In recent years, research into Sally Hemings’ life highlighted the experiences of slaves at Monticello and prompted questions of Thomas Jefferson’s apparent hypocrisy: the Founding Father who penned that “all men are created equal” and hold “unalienable Rights” to “Life, Liberty, and the Pursuit of Happiness” was a slave master.
As part of its “Mountaintop Project,” Jefferson’s Monticello recently opened the “Life of Sally Hemings” exhibit – the culmination of a twenty-five-year effort to confront and acknowledge Jefferson as a slave owner. The Thomas Jefferson Foundation, which operates Monticello, described the project as an “effort to restore Thomas Jefferson’s Monticello as those who lived there knew it, and to tell the stories of the people—enslaved and free—who lived and worked on the 5,000-acre plantation.”
While Jefferson’s home shifts its portrayal of his life with a new exhibit in 2018, critiques of Jefferson with respect to his slaves and Sally Hemings are not new. Other individuals and groups have also critiqued Jefferson over the centuries.
During Jefferson’s presidency, in an 1802 Richmond newspaper article, James Callender accused him of keeping “as a concubine, one of his own slaves [Sally Hemings].” Callender implied Jefferson fathered Hemings’ son and enumerated how Hemings accompanied Jefferson and his two daughters to France. He declared that “[t]he delicacy of this arrangement must strike every person of common sensibility. What a sublime pattern for an American ambassador to place before the eyes of two young ladies!” His objection seems to stem solely from the appearance of Jefferson’s display of an affair* (if the word applies) in front of his daughters.
Callender provided a less than stellar picture of the Founding Father, and modern critics also criticize Jefferson’s connection* with Hemings – albeit in a different light. In an August 2017 interview, in regards to the Thomas Jefferson Memorial, Rev. Al Sharpton argued, “When you look at the fact that public monuments are supported by public funds, you are asking me to subsidize the insult of my family.” In September, protesters at the University of Virginia – which Jefferson founded – draped his statue in black and hung a “Black Lives Matter, F*** White Supremacy” banner. In April 2018, protesters spray painted “Racist + Rapist” on the statue.
Both Callender and twenty-first-century commentators express disapproval of Jefferson, but their foci and motivations differ. Callender saw Jefferson as dishonorable by exposing his indiscretions* to the eyes of young ladies, while UVA protesters either assail him as a racist and rapist or go a step further to use his statute as a rallying point for contemporary protests against racism, and Sharpton makes the nexus between character assassination of Jefferson and public policy advocacy.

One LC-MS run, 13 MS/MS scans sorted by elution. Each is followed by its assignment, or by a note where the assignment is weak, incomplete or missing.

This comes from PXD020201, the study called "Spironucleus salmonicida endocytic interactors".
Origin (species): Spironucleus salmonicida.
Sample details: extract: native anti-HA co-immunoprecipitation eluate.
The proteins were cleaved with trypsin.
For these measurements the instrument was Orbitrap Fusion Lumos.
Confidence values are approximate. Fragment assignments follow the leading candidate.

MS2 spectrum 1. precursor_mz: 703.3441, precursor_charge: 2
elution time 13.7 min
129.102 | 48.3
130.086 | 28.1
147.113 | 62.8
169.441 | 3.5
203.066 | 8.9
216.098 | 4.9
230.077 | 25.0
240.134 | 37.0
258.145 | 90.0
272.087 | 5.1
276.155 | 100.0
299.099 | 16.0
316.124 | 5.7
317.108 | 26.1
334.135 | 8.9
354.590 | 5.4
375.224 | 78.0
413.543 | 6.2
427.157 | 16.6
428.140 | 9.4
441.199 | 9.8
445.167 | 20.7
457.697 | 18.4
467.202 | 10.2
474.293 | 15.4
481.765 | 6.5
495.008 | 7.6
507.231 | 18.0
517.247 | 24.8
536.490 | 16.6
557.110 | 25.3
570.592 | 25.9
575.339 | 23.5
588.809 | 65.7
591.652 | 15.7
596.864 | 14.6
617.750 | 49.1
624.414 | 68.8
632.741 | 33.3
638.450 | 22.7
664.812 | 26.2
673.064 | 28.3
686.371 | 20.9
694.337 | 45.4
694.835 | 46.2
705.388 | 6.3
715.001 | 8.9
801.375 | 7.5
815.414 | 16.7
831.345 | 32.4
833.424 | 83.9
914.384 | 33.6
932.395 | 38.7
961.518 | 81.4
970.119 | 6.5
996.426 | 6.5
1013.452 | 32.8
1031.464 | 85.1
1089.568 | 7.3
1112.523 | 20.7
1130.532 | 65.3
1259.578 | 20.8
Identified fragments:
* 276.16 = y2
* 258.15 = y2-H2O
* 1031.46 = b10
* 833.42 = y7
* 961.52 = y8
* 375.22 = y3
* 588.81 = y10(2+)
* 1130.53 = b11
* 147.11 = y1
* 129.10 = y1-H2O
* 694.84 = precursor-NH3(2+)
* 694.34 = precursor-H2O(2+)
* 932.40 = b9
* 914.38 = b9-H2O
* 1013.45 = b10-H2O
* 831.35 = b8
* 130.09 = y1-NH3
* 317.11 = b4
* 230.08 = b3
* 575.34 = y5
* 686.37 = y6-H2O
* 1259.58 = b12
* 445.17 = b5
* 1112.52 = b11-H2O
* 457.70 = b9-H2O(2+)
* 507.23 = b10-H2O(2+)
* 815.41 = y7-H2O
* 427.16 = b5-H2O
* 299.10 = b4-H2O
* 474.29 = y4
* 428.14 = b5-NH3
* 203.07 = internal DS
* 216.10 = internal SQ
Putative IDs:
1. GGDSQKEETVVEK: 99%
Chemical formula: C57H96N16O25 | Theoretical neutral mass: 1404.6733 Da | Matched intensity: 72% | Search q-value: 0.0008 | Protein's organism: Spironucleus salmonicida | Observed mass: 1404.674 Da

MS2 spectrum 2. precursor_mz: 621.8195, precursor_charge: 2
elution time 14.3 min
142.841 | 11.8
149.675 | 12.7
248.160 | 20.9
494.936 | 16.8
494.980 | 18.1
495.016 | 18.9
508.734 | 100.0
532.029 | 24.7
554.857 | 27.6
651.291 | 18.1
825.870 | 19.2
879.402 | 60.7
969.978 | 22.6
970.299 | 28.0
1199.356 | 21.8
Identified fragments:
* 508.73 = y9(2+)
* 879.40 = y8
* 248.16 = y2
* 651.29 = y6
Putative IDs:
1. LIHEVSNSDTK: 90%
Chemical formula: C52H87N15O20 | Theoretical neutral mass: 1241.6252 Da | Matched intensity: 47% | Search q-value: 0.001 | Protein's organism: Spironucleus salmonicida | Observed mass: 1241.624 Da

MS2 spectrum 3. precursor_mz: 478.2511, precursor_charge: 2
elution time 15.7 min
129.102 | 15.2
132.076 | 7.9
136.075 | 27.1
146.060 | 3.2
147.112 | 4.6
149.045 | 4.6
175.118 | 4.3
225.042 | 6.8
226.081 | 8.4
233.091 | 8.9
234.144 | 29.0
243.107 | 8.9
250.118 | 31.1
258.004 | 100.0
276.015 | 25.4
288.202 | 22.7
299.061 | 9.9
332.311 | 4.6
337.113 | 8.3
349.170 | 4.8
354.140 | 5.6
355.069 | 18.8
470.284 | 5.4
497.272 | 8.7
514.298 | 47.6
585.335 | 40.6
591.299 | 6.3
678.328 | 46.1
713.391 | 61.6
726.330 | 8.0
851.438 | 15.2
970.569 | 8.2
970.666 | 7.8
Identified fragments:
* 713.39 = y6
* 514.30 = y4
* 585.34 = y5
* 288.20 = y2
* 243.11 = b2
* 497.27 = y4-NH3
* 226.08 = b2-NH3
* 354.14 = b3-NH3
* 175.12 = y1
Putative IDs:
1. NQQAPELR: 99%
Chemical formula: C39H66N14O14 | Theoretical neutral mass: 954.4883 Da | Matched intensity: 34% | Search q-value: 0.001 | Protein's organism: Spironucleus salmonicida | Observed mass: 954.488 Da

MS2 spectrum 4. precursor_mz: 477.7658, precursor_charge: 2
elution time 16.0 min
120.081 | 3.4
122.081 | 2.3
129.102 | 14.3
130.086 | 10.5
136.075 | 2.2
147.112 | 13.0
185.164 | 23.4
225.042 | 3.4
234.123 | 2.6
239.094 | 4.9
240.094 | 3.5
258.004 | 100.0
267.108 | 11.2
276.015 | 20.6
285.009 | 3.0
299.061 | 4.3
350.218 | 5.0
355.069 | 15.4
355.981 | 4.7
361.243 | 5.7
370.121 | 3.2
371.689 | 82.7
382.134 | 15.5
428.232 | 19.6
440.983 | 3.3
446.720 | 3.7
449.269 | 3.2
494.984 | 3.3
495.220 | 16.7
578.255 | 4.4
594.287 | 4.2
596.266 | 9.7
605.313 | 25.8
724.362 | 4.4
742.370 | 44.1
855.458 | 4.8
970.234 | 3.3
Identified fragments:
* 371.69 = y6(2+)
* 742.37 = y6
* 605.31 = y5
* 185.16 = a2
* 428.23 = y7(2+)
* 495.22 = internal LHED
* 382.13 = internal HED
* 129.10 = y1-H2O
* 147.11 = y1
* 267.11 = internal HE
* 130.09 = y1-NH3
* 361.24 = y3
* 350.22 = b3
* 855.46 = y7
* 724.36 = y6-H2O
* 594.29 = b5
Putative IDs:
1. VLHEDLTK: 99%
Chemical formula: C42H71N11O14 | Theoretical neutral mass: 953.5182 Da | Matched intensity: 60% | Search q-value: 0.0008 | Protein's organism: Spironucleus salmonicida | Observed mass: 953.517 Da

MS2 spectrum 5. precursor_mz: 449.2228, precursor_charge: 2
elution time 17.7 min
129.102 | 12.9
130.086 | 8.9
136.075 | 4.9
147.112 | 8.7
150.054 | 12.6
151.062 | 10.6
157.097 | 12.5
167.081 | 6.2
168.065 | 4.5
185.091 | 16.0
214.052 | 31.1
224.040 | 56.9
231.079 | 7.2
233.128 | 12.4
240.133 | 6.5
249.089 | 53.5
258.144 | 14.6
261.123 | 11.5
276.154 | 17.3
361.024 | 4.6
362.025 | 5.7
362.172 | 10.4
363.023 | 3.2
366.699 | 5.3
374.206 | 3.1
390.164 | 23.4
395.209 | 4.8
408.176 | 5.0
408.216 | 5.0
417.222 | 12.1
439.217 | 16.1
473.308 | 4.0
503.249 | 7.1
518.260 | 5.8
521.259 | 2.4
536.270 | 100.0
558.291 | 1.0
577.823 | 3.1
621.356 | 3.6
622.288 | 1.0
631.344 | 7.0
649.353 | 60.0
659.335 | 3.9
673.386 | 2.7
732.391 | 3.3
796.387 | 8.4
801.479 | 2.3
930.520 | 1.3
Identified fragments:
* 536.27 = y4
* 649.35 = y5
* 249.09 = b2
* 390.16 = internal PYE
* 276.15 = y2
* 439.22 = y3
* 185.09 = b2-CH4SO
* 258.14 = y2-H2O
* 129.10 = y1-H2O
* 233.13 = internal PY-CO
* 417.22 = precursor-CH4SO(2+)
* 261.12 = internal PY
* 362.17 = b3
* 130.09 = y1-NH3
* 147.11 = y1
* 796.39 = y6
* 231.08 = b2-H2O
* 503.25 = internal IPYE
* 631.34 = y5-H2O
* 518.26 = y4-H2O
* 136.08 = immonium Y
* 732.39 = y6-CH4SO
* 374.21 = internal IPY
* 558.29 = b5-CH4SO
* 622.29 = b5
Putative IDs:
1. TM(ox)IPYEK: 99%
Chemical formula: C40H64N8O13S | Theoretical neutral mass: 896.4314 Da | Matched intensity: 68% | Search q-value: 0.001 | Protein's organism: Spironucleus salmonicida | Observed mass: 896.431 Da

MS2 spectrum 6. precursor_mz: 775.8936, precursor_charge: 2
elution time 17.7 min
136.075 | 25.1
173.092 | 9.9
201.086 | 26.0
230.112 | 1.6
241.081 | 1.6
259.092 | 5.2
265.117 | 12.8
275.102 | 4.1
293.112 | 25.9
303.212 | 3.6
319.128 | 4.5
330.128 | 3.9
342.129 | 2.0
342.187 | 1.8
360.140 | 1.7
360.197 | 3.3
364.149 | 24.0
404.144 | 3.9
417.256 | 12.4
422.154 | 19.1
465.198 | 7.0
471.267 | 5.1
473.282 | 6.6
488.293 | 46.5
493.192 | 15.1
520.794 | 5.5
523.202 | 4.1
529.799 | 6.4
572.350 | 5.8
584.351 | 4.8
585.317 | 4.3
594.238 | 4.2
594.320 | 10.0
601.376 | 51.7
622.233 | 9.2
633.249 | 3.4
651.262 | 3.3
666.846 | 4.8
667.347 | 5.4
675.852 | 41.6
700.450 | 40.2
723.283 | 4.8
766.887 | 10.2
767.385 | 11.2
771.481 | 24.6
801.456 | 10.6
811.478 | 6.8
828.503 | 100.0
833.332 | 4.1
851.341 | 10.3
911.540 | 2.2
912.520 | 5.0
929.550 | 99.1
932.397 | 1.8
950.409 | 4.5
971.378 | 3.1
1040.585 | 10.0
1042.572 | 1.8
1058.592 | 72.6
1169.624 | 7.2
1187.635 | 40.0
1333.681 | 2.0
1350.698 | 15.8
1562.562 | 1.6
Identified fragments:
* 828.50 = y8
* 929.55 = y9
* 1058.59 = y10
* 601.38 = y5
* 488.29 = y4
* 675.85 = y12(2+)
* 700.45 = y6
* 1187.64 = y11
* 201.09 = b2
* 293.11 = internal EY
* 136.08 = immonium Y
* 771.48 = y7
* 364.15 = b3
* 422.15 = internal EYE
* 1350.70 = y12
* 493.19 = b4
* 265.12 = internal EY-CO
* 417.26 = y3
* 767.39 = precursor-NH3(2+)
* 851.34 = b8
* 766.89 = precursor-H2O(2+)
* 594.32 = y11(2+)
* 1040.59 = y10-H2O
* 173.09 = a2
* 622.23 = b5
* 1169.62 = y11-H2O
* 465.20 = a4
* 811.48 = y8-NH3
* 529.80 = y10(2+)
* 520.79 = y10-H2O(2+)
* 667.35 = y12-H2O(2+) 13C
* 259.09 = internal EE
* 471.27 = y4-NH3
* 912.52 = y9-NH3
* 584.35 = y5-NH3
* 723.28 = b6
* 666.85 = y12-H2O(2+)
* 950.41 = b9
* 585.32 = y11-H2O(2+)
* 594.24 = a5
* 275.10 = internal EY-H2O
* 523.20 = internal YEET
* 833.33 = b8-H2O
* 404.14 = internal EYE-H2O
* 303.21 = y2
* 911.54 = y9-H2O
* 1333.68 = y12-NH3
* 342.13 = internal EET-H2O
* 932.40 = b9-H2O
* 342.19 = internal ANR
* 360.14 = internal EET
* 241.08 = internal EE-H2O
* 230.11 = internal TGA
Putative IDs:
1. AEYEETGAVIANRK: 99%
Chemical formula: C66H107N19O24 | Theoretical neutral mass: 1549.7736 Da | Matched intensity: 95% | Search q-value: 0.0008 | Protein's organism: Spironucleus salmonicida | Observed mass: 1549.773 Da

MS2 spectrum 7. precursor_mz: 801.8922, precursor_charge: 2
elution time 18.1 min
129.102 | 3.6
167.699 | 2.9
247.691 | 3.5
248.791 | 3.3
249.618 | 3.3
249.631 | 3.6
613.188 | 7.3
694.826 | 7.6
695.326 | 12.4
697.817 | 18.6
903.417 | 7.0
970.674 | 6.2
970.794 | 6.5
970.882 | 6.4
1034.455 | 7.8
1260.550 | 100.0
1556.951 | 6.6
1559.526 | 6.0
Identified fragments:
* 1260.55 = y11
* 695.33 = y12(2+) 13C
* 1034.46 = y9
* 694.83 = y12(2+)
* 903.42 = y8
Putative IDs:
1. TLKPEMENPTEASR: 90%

Yet, despite the Callendar piece, it does seem that attacks on Jefferson’s character have increased in frequency and intensity. In general, Jefferson’s treatment historically seems to have evolved from being focused entirely on accomplishments – writing the Declaration of Independence, his ambassadorship to France, serving as Secretary of State, the Lewis & Clark Expedition, and the Louisiana Purchase – to singular exposition as Virginia slave owner.
Acknowledging that neither can fairly be said to be historically even-handed, the evolution of historical treatment of the man begs inquiry into the underlying reasons for the change. Callender’s motives are perhaps easily attributable to political criticism of his president. More than 200 years later, UVA activists would perhaps gain a symbolic win for anti-racism efforts with the removal of the Jefferson statue from campus. And Sharpton highlights the debate over the use of U.S. public funds to memorialize notable and sometimes notorious figures and events in American history.
With this analysis, I hope to track the evolution of Jefferson’s presentation and reputation in the United States. What do increasing attacks on his character highlight about contemporary American culture? How does the presentation of historical events and figures impact national identity and policy?
As this is part of an ongoing research project, I will be posting updates on the topic in the future.
* None of the marked words is appropriate. The author makes no attempt (which would likely be futile) to craft language which could fairly describe Ms. Hemings nexus with Jefferson. The historical record is replete with evidence that a slave could not repudiate his or her master.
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